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How I got rid of YAML in GitHub’s CI

So… YAML, our new XML! It’s not used to just store data any more, it’s everywhere we look: configuration of Kubernetes, Ansible, continuous integration systems, build systems, and much more. It’s advertised as user-friendly, easy to read by humans and process by machines. It turns out it’s not all roses… or is it just me?

I have the privilege to entertain and teach you today, on the 13th day of our Java Advent. Sit back and read a story on how I set out to make the world just a bit more type-safe and YAML-free, and how github-workflows-kt and github-actions-typing were born.

But… Why?

It was late 2021 when we were still pushing forward the kotlin-python project where we decided to use GitHub Actions – GitHub’s first-party CI solution. I, personally, liked it a lot, but there was one piece that started to become less and less maintainable for this specific project: its YAML configuration. It was getting really convoluted; the two pipelines had around 20-30 steps each, lots of repetition across them and in each of them, iterating on them involved pushing changes to the repository, sometimes learning about a syntax error or some name mismatch after minutes or even hours. Additionally, I didn’t like the feeling of putting placeholders and logic inside YAML.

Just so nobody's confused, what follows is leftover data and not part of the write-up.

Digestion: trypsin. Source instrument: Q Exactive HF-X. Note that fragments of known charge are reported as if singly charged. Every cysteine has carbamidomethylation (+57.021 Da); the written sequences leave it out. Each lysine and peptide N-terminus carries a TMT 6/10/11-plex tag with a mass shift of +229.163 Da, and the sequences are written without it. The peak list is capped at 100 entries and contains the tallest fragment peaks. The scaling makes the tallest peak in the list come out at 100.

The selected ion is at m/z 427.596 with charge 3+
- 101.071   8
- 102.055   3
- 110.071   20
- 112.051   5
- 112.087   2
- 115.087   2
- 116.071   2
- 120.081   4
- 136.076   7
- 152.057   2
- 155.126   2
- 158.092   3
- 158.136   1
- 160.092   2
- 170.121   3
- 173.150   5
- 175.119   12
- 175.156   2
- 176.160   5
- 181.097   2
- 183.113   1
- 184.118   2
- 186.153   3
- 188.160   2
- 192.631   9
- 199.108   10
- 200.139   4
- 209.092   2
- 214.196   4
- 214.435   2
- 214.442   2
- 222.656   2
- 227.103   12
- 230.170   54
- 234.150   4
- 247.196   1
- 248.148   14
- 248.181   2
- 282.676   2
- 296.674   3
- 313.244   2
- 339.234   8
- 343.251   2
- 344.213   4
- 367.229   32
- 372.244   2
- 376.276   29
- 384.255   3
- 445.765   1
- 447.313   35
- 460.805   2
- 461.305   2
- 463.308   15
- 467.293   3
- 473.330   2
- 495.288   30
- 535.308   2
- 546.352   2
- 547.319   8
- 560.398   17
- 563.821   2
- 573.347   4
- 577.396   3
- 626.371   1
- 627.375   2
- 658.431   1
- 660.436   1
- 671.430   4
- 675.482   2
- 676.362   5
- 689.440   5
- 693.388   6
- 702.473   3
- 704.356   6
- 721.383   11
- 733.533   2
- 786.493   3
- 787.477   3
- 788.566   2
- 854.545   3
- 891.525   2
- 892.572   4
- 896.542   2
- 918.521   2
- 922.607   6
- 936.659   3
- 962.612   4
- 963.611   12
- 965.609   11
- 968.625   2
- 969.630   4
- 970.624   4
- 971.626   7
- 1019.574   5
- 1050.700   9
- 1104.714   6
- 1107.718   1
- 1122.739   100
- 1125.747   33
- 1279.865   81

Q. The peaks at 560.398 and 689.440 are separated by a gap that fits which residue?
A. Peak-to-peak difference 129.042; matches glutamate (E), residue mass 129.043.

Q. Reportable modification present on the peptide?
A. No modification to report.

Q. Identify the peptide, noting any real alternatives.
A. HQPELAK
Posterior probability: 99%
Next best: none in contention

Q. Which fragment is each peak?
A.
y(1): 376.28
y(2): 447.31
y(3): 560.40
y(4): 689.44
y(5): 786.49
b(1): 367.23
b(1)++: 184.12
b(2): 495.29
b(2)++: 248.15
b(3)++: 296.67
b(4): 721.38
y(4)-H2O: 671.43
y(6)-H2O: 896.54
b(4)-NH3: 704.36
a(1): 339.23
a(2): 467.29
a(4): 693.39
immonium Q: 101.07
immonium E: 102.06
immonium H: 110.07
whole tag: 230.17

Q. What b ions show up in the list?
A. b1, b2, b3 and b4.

Just to give an example, here’s a part of our pipeline prior to converting to Kotlin:

(click here to see the whole file)

I see the following problems, with GitHub’s YAML config and later with YAML in general:

  • JDK_9="$JAVA_HOME" and ./gradlew form a standard preamble for steps whenever Gradle is called, and are repeated multiple times. I needed to copy and paste these, and what if something changes in the preamble, like an extra environment variable needs to be set? It has to be changed in all these places
  • what other inputs does the actions/upload-artifact action provide, and are my input names and types correct? Is it even a correct action name? What other versions are available – maybe v2 is already deprecated?
  • needs: build_and_test – what an interesting way to set a dependency on another job. It’s not a part of YAML, it’s another thing added by GitHub. On YAML level, it’s just a key-value pair and GitHub adds the semantics
  • there are two pipelines (separate YAML files) which share common parts, and there’s no way to deduplicate things with pure YAML
  • YAML relies on indents to get its structure. Is it always obvious to you how many spaces you need to put? Or maybe tabs? Even if you think you got the indent right (your IDE is smart enough to provide the vertical rulers), now it turns out the key is incorrect on this indent level. Sigh…
  • the reference to ${{ matrix.testTask }} keeps repeating, and there’s no mechanism in YAML to ensure that testTask is truly one of matrix parameters, and that even matrix is a thing. The expression mechanism ${{ ... }} is an extension provided by GitHub